(10.) IF we often interrupted the course of useful pursuits to analyze the manner in which we perform some of the complex though common operations of life, a very small part only of that which is actually accomplished by human energies and industry would then be achieved: yet there are cases in which, in order to obtain a clear conception of matters of science or art, with which we are not familiar, it is expedient to advert to those every day occupations, which have some connexion more or less remote with the object of inquiry, and to consider the different processes, which lead to their completion, and which, generally, through the influence of habit, make no impression on our minds.
Thus the very common operation of walking from any one spot to another, not in sight at the commencement of our journey, is connected with the infinitely
more difficult one of directing the course of a ship through the ocean. The traveller on land has, in common with the mariner, to ascertain his course and distance: but the great point, in which journeying upon land and sailing on the sea differ in this respect, is, that on land the course and distance are usually determined by means of fixed marks on the surface of the earth, with the appearance of which the traveller is either acquainted, or is enabled to avail himself of their assistance by the aid of certain general considerations drawn from experience; which is indeed the source of the greater part of that more humble knowledge which all mankind possess in common. In traversing the ocean, on which vessels leave no permanent trace behind them of the path they have pursued, and the same difficulties present themselves to each succeeding voyager, the sky and the sea alone remain to direct the mariner in his course.
It is easy, however, to imagine a case in which the traveller on land may be wholly dependent on those guides, which a knowledge of some of the first principles of navigation alone can furnish. (11.) Thus (fig. 2) we will suppose Fig. 27
him at a house A situated on some extensive and barren plain, on which there is no object that can by possibility serve
as a landmark to direct his steps, and that he wishes to traverse the plain to a village B at the distance of sixty nautical (Art. 44) miles from the spot on which the house is placed: let a line AC be conceived to be drawn through that spot towards the North Pole, or North point of the heavens; and let a line AB join the house and the village; and let the direction of the village from the house, or the line A B, make an angle of 45° with the line A C, that is, let the angle BAC equal 45°: draw also the line BC at right angles to A C. The angle BAC and the distance B A (= 60 nautical miles) are determined, by means which will be explained hereafter, (Art. 54.)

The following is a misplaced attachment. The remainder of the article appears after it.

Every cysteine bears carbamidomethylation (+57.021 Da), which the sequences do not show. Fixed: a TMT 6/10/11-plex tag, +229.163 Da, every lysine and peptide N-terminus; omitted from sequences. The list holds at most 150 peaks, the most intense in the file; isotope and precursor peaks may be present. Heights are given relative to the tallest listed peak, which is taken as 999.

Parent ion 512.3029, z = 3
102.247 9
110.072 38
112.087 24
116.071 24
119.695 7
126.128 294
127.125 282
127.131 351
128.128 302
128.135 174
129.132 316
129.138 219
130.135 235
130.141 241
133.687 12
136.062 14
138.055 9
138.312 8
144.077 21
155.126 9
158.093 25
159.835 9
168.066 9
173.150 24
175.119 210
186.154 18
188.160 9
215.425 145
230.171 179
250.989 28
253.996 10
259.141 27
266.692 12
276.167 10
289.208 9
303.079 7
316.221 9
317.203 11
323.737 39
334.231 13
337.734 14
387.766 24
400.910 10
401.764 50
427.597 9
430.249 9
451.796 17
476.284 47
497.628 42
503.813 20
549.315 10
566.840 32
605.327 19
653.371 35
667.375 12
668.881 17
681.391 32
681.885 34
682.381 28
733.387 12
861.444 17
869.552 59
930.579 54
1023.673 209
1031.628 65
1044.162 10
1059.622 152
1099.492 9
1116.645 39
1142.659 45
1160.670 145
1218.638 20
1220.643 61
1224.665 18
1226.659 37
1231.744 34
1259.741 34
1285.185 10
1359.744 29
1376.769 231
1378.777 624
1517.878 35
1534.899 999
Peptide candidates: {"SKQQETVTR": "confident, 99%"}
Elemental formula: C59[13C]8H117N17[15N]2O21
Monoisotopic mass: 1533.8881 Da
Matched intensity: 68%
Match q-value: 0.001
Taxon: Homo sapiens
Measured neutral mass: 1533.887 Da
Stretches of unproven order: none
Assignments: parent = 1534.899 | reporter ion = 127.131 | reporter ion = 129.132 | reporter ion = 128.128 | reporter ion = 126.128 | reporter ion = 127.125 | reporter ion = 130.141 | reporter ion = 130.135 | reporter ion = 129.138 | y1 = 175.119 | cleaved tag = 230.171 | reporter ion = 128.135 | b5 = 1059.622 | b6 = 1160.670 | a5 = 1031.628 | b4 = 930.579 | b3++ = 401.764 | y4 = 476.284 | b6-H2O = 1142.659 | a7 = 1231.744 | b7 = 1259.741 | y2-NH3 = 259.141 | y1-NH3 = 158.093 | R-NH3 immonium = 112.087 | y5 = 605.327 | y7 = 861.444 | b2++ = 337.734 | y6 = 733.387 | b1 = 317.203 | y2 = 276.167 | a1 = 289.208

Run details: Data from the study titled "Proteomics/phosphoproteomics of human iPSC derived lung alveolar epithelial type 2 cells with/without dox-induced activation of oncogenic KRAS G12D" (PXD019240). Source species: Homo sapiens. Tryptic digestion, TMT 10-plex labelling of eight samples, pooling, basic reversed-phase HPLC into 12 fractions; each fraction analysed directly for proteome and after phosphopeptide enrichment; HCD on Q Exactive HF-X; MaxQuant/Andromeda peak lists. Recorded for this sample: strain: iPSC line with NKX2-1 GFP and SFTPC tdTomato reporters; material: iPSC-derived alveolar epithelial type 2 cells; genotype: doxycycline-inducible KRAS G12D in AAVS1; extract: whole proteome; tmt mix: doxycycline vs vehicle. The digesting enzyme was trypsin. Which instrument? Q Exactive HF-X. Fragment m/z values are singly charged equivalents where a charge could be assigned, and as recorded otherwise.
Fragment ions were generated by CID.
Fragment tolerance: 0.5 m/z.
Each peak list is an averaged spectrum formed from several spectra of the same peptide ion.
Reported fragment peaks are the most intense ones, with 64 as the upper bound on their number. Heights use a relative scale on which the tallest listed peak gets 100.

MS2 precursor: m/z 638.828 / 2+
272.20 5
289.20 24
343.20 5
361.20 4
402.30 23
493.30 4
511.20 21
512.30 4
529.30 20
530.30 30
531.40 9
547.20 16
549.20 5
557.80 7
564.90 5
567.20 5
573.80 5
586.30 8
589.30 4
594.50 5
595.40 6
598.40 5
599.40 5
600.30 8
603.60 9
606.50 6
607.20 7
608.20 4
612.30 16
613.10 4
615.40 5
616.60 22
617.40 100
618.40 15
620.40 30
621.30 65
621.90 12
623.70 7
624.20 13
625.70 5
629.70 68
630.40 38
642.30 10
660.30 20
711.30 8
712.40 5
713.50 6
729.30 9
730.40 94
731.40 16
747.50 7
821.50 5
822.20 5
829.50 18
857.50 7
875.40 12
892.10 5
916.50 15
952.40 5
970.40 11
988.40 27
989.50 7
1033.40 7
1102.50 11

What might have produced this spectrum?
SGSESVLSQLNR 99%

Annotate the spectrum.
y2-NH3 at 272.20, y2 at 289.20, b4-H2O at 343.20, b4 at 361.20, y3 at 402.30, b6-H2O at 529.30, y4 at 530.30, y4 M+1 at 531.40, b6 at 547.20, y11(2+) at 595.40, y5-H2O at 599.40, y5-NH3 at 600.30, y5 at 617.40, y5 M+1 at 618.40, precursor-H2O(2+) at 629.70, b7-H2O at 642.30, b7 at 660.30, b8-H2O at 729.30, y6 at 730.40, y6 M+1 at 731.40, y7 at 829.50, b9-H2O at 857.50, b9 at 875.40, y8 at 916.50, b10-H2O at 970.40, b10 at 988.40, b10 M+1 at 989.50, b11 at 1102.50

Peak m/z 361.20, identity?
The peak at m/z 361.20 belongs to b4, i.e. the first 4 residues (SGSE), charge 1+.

Let us further suppose that the most eastern point of a large body of water, shown in fig. 2 by the irregular and crooked line, is situated due North of the house A, and that the situation and extent of this lake obliges our traveller, in his journey from A to B, to pursue the track marked out by the dotted line. Such a track is called by seamen a traverse; and it will be readily seen, that none of the ordinary modes which are in daily practice, of finding the way from one spot to another, will avail a person so circumstanced as in our example. (12.) Before, however, we proceed to explain all the contrivances which are to be substituted for such ordinary modes, we shall define certain terms which it will be convenient to make use of hereafter; we shall also give a more simple example than that proposed in
the last article.
Few of our readers can be ignorant, that such lines as B C and A B in fig. 2, supposed to be drawn on the round surface of the earth, cannot be straight lines; they must be curved lines. But as the earth is a globe of very large dimensions, (Art. 44,) a very small curved distance, such as sixty miles, differs very slightly from a straight line; and therefore in our investigations we may assume the line A B, and of course all the other lines in the figure smaller than A B, to be straight lines. We shall find hereafter, (Art. 52,) that no error
can possibly arise from this supposition in questions similar to those solved in examples I. and II.; and such an assumption, it is evident, must materially facilitate our inquiries. Draw the right angled triangles ab D, bc B. We shall call the line A C, drawn towards the north pole, and all lines
parallel to it, as a b, meridian lines;
(13.) Let a man (fig. 1) be supposed to travel, or a ship be supposed to sail, eleven miles, (from B to A); let the course (A B C) make an angle of 53° with the meridian line (B C); and let it be required to find the length of the line BC, or, in other words, the distance made good in the direction B C, or from north towards the south.